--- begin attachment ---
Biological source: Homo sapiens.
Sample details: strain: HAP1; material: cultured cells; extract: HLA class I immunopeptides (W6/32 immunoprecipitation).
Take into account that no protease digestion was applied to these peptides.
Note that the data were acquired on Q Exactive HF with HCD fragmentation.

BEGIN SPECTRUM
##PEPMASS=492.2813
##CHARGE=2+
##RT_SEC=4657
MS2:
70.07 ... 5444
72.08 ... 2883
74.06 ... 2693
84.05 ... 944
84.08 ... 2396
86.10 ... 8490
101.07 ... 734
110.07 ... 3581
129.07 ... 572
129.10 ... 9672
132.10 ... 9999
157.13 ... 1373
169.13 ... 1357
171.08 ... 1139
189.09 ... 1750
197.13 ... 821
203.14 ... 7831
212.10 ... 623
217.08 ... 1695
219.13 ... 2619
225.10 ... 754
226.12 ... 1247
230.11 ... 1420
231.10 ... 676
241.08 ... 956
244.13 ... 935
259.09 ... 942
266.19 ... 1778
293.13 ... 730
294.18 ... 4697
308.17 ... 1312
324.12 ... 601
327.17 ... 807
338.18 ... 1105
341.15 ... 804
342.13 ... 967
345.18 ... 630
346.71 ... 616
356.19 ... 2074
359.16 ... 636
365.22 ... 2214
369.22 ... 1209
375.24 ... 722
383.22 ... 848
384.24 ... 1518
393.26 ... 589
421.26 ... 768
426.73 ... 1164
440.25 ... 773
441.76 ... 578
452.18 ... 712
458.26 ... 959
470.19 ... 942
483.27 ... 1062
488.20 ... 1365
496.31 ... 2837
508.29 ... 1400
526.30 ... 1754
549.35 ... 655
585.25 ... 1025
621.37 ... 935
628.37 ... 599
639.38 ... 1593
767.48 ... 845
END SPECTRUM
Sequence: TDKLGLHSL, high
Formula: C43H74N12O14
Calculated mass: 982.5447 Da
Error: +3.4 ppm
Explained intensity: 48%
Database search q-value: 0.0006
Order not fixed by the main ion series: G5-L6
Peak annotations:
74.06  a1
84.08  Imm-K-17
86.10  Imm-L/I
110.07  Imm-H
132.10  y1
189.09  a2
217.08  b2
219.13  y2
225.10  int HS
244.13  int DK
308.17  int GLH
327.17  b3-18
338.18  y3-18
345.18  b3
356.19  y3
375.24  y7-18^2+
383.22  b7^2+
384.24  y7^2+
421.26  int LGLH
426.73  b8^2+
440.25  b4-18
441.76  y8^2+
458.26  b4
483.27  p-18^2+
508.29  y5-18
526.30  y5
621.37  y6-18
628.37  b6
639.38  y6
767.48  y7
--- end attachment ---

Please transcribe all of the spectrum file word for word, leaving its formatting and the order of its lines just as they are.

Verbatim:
Biological source: Homo sapiens.
Sample details: strain: HAP1; material: cultured cells; extract: HLA class I immunopeptides (W6/32 immunoprecipitation).
Take into account that no protease digestion was applied to these peptides.
Note that the data were acquired on Q Exactive HF with HCD fragmentation.

BEGIN SPECTRUM
##PEPMASS=492.2813
##CHARGE=2+
##RT_SEC=4657
MS2:
70.07 ... 5444
72.08 ... 2883
74.06 ... 2693
84.05 ... 944
84.08 ... 2396
86.10 ... 8490
101.07 ... 734
110.07 ... 3581
129.07 ... 572
129.10 ... 9672
132.10 ... 9999
157.13 ... 1373
169.13 ... 1357
171.08 ... 1139
189.09 ... 1750
197.13 ... 821
203.14 ... 7831
212.10 ... 623
217.08 ... 1695
219.13 ... 2619
225.10 ... 754
226.12 ... 1247
230.11 ... 1420
231.10 ... 676
241.08 ... 956
244.13 ... 935
259.09 ... 942
266.19 ... 1778
293.13 ... 730
294.18 ... 4697
308.17 ... 1312
324.12 ... 601
327.17 ... 807
338.18 ... 1105
341.15 ... 804
342.13 ... 967
345.18 ... 630
346.71 ... 616
356.19 ... 2074
359.16 ... 636
365.22 ... 2214
369.22 ... 1209
375.24 ... 722
383.22 ... 848
384.24 ... 1518
393.26 ... 589
421.26 ... 768
426.73 ... 1164
440.25 ... 773
441.76 ... 578
452.18 ... 712
458.26 ... 959
470.19 ... 942
483.27 ... 1062
488.20 ... 1365
496.31 ... 2837
508.29 ... 1400
526.30 ... 1754
549.35 ... 655
585.25 ... 1025
621.37 ... 935
628.37 ... 599
639.38 ... 1593
767.48 ... 845
END SPECTRUM
Sequence: TDKLGLHSL, high
Formula: C43H74N12O14
Calculated mass: 982.5447 Da
Error: +3.4 ppm
Explained intensity: 48%
Database search q-value: 0.0006
Order not fixed by the main ion series: G5-L6
Peak annotations:
74.06  a1
84.08  Imm-K-17
86.10  Imm-L/I
110.07  Imm-H
132.10  y1
189.09  a2
217.08  b2
219.13  y2
225.10  int HS
244.13  int DK
308.17  int GLH
327.17  b3-18
338.18  y3-18
345.18  b3
356.19  y3
375.24  y7-18^2+
383.22  b7^2+
384.24  y7^2+
421.26  int LGLH
426.73  b8^2+
440.25  b4-18
441.76  y8^2+
458.26  b4
483.27  p-18^2+
508.29  y5-18
526.30  y5
621.37  y6-18
628.37  b6
639.38  y6
767.48  y7